Stress Testing - Technicians perform stress tests to assess the maximum limits of an application.

String Testing - Programmers perform string tests to assess the functionality of related code modules.

System Testing - Technicians perform system tests to assess the functionality of an entire system.

Unit Testing - Programmers perform unit tests to assess the functionality of small modules of code.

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Operations and maintenance:

The deployment of the system includes changes and enhancements before the decommissioning or sunset of the system. Maintaining the system is an important aspect of SDLC. As key personnel change positions in the organization, new changes will be implemented, which will require system updates


In this phase, plans are developed for discarding system information, hardware, and software and making the transition to a new system. The information, hardware, and software may be moved to another system, archived, discarded, or destroyed. Especially the information in the system needs to be efficiently purged so that no traces could be retrieved later leading to unauthorized access.

Does Internet technology change the SDLC?

Internet technology has indeed changed the SDLC in terms of adopting the traditional SDLC to more versatile development frameworks suited for the fast paced internet environment. This environment is characterized by rapid changes that require systems to be delivered faster and become more flexible to adapt to the fast changing environment. This has created the need to have an SDLC that allows for rapid systems development that is flexible enough to cater for loosely defined requirements that would be subsequently defined through iterative processes and or prototyping techniques.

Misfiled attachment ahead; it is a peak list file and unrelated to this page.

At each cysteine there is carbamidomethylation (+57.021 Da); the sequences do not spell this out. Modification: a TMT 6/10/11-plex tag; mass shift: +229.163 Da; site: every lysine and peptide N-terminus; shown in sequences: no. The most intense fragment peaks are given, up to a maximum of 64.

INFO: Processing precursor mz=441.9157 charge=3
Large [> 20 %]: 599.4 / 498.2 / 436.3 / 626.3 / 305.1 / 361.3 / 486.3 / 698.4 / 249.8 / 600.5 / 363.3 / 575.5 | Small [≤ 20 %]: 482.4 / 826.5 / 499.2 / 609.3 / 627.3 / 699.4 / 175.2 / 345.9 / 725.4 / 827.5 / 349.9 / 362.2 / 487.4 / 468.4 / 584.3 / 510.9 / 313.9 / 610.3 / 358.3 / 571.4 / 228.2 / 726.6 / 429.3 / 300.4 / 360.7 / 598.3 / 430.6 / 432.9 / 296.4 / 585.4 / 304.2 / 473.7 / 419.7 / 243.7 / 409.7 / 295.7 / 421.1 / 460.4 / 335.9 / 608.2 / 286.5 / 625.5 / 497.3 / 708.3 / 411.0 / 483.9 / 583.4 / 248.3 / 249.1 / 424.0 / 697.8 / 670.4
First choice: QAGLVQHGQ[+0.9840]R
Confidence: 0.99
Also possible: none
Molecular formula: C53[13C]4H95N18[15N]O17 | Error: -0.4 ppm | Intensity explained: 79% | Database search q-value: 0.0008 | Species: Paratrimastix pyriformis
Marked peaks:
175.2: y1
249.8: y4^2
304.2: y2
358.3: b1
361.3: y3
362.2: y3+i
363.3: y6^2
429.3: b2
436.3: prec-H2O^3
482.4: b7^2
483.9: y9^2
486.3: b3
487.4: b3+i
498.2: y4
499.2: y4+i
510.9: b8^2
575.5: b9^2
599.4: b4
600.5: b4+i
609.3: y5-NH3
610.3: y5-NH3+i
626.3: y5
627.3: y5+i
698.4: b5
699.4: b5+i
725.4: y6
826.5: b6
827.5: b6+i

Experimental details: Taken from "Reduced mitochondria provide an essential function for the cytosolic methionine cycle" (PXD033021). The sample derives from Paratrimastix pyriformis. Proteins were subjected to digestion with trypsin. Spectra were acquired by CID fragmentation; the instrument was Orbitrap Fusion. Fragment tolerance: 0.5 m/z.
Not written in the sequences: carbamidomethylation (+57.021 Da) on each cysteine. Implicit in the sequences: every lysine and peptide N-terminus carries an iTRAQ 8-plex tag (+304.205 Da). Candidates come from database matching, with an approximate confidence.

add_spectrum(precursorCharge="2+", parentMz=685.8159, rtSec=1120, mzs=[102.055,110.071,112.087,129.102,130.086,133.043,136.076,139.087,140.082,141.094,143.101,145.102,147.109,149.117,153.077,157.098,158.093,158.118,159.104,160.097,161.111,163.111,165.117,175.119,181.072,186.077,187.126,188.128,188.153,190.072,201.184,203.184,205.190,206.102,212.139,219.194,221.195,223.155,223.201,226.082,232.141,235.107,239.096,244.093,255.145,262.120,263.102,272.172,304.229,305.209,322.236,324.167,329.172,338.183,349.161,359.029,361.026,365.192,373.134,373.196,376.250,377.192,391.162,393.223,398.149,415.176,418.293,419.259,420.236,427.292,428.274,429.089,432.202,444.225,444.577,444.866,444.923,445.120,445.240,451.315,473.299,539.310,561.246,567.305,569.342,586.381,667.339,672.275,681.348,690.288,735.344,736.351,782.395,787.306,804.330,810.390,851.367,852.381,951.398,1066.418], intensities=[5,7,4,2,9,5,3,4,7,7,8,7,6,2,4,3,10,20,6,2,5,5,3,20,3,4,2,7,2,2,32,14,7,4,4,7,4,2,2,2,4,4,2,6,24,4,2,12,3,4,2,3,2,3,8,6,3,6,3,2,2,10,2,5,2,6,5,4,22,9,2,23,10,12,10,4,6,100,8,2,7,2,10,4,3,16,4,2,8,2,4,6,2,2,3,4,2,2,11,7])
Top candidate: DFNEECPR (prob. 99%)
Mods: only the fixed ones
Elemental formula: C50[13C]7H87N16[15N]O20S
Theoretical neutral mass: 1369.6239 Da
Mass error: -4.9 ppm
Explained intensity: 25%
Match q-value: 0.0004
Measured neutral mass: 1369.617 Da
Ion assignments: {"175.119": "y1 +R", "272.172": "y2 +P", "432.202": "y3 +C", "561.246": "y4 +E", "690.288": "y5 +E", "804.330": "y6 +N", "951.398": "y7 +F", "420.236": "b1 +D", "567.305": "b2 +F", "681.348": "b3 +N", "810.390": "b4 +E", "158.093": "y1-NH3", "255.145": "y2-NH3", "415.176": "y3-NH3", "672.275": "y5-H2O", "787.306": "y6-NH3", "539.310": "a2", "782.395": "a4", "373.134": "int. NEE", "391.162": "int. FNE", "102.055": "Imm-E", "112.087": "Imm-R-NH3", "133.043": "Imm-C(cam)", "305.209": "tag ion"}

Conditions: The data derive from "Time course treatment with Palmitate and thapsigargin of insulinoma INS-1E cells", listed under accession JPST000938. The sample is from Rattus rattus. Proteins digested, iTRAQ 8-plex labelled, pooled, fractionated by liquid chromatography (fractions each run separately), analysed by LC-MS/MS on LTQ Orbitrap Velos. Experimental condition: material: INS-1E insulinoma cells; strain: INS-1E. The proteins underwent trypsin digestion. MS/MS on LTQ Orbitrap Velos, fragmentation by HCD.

The internet has fuelled the rapid rate of change in environments where IS are employed, leading to a highly volatile IS environment. This problem is compounded by the fact that the interconnection enabled by the internet is causing increasingly complex and dynamic interlinked systems. Increasing IS environmental volatility leads to increasing user uncertainty concerning IS needs; this can have a very detrimental effect on the productive development of IS.

New variations of the SDLC meeting these new demands have been formed some of which have been mentioned earlier and include agile and iterative methodologies building upon the limited sequential traditional waterfall method. Agile methodologies, such as XP and Scrum, focus on light-weight processes which allow for rapid changes along the development cycle. Iterative methodologies, such as Rational Unified Process and Dynamic Systems Development Method focus on limited project scopes and expanding or improving products by multiple iterations.

Both the agile and iterative methods have been developed as an attempt to adapt to the complex and dynamic and volatile IS environment resulting from the advent of the internet. The component object model /object oriented methodology is such an example of a methodology that came about as a result of the need of systems integration and the requisite flexibility through reuse which is synonymous with the internet. This model emphasizes the creation of classes that encapsulate both data and the algorithm that are used to manipulate the data. The object oriented classes are reusable across different applications and computer based system architectures.

The future of the SDLC